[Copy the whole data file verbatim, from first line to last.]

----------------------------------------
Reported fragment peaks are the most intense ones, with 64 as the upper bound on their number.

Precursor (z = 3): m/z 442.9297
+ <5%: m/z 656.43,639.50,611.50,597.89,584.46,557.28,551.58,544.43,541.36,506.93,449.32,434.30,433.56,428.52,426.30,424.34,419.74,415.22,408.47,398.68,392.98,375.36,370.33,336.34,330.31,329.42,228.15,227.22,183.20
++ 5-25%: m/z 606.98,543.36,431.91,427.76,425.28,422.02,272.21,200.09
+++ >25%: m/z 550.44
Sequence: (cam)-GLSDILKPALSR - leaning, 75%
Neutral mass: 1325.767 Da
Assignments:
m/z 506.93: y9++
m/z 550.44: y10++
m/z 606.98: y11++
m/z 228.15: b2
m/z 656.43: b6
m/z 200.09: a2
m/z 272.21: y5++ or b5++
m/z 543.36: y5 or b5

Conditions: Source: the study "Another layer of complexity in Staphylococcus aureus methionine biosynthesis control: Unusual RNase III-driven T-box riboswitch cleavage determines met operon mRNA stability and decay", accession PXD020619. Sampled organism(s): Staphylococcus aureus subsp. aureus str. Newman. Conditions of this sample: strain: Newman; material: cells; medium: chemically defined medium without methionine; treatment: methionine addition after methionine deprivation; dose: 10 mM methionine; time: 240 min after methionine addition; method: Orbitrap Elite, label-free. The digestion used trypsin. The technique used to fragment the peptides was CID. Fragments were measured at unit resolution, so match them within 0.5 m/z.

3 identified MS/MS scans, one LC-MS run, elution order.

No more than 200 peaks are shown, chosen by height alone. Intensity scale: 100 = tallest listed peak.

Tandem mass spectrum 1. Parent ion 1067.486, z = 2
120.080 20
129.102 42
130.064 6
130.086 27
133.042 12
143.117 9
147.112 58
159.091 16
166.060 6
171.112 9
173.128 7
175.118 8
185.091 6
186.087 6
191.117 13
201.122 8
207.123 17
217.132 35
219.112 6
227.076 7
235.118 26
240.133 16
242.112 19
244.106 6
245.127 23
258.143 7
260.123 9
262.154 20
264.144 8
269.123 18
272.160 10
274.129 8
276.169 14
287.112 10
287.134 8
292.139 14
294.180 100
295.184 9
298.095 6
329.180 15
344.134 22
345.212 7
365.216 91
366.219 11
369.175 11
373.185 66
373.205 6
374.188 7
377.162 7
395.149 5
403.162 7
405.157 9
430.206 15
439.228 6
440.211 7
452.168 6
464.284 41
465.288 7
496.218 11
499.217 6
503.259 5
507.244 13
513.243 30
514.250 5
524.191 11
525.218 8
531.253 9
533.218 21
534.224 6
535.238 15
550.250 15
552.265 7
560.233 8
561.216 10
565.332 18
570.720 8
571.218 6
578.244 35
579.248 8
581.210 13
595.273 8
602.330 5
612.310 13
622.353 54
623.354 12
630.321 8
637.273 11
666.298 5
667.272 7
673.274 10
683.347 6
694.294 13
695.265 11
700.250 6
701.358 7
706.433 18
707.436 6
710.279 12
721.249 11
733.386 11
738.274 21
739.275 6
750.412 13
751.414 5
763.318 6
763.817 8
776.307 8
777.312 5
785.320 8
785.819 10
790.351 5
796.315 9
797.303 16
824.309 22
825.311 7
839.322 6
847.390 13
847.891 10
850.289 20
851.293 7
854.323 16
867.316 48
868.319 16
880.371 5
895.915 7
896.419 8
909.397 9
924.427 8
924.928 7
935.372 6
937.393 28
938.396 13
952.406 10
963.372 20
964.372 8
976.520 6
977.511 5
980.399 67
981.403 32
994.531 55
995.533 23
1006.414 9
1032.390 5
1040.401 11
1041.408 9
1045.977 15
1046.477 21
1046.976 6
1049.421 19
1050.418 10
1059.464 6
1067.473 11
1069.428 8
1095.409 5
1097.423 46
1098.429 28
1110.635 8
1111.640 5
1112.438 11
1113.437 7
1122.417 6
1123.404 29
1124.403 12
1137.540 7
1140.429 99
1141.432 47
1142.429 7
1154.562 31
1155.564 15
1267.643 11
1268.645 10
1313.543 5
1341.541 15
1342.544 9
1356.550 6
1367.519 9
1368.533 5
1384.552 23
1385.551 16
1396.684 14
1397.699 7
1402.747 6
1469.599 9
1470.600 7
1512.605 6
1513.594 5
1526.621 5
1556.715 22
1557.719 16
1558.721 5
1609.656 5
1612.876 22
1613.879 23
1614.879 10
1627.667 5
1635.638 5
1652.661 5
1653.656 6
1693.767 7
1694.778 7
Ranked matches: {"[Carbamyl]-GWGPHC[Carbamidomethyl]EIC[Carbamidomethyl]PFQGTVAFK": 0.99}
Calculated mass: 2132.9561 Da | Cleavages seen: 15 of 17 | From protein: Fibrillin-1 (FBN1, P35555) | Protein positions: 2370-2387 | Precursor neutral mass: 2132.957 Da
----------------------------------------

Reported fragment peaks are the most intense ones, with 64 as the upper bound on their number.

Precursor (z = 3): m/z 442.9297
+ <5%: m/z 656.43,639.50,611.50,597.89,584.46,557.28,551.58,544.43,541.36,506.93,449.32,434.30,433.56,428.52,426.30,424.34,419.74,415.22,408.47,398.68,392.98,375.36,370.33,336.34,330.31,329.42,228.15,227.22,183.20
++ 5-25%: m/z 606.98,543.36,431.91,427.76,425.28,422.02,272.21,200.09
+++ >25%: m/z 550.44
Sequence: (cam)-GLSDILKPALSR - leaning, 75%
Neutral mass: 1325.767 Da
Assignments:
m/z 506.93: y9++
m/z 550.44: y10++
m/z 606.98: y11++
m/z 228.15: b2
m/z 656.43: b6
m/z 200.09: a2
m/z 272.21: y5++ or b5++
m/z 543.36: y5 or b5

Conditions: Source: the study "Another layer of complexity in Staphylococcus aureus methionine biosynthesis control: Unusual RNase III-driven T-box riboswitch cleavage determines met operon mRNA stability and decay", accession PXD020619. Sampled organism(s): Staphylococcus aureus subsp. aureus str. Newman. Conditions of this sample: strain: Newman; material: cells; medium: chemically defined medium without methionine; treatment: methionine addition after methionine deprivation; dose: 10 mM methionine; time: 240 min after methionine addition; method: Orbitrap Elite, label-free. The digestion used trypsin. The technique used to fragment the peptides was CID. Fragments were measured at unit resolution, so match them within 0.5 m/z.

3 identified MS/MS scans, one LC-MS run, elution order.

No more than 200 peaks are shown, chosen by height alone. Intensity scale: 100 = tallest listed peak.

Tandem mass spectrum 1. Parent ion 1067.486, z = 2
120.080 20
129.102 42
130.064 6
130.086 27
133.042 12
143.117 9
147.112 58
159.091 16
166.060 6
171.112 9
173.128 7
175.118 8
185.091 6
186.087 6
191.117 13
201.122 8
207.123 17
217.132 35
219.112 6
227.076 7
235.118 26
240.133 16
242.112 19
244.106 6
245.127 23
258.143 7
260.123 9
262.154 20
264.144 8
269.123 18
272.160 10
274.129 8
276.169 14
287.112 10
287.134 8
292.139 14
294.180 100
295.184 9
298.095 6
329.180 15
344.134 22
345.212 7
365.216 91
366.219 11
369.175 11
373.185 66
373.205 6
374.188 7
377.162 7
395.149 5
403.162 7
405.157 9
430.206 15
439.228 6
440.211 7
452.168 6
464.284 41
465.288 7
496.218 11
499.217 6
503.259 5
507.244 13
513.243 30
514.250 5
524.191 11
525.218 8
531.253 9
533.218 21
534.224 6
535.238 15
550.250 15
552.265 7
560.233 8
561.216 10
565.332 18
570.720 8
571.218 6
578.244 35
579.248 8
581.210 13
595.273 8
602.330 5
612.310 13
622.353 54
623.354 12
630.321 8
637.273 11
666.298 5
667.272 7
673.274 10
683.347 6
694.294 13
695.265 11
700.250 6
701.358 7
706.433 18
707.436 6
710.279 12
721.249 11
733.386 11
738.274 21
739.275 6
750.412 13
751.414 5
763.318 6
763.817 8
776.307 8
777.312 5
785.320 8
785.819 10
790.351 5
796.315 9
797.303 16
824.309 22
825.311 7
839.322 6
847.390 13
847.891 10
850.289 20
851.293 7
854.323 16
867.316 48
868.319 16
880.371 5
895.915 7
896.419 8
909.397 9
924.427 8
924.928 7
935.372 6
937.393 28
938.396 13
952.406 10
963.372 20
964.372 8
976.520 6
977.511 5
980.399 67
981.403 32
994.531 55
995.533 23
1006.414 9
1032.390 5
1040.401 11
1041.408 9
1045.977 15
1046.477 21
1046.976 6
1049.421 19
1050.418 10
1059.464 6
1067.473 11
1069.428 8
1095.409 5
1097.423 46
1098.429 28
1110.635 8
1111.640 5
1112.438 11
1113.437 7
1122.417 6
1123.404 29
1124.403 12
1137.540 7
1140.429 99
1141.432 47
1142.429 7
1154.562 31
1155.564 15
1267.643 11
1268.645 10
1313.543 5
1341.541 15
1342.544 9
1356.550 6
1367.519 9
1368.533 5
1384.552 23
1385.551 16
1396.684 14
1397.699 7
1402.747 6
1469.599 9
1470.600 7
1512.605 6
1513.594 5
1526.621 5
1556.715 22
1557.719 16
1558.721 5
1609.656 5
1612.876 22
1613.879 23
1614.879 10
1627.667 5
1635.638 5
1652.661 5
1653.656 6
1693.767 7
1694.778 7
Ranked matches: {"[Carbamyl]-GWGPHC[Carbamidomethyl]EIC[Carbamidomethyl]PFQGTVAFK": 0.99}
Calculated mass: 2132.9561 Da | Cleavages seen: 15 of 17 | From protein: Fibrillin-1 (FBN1, P35555) | Protein positions: 2370-2387 | Precursor neutral mass: 2132.957 Da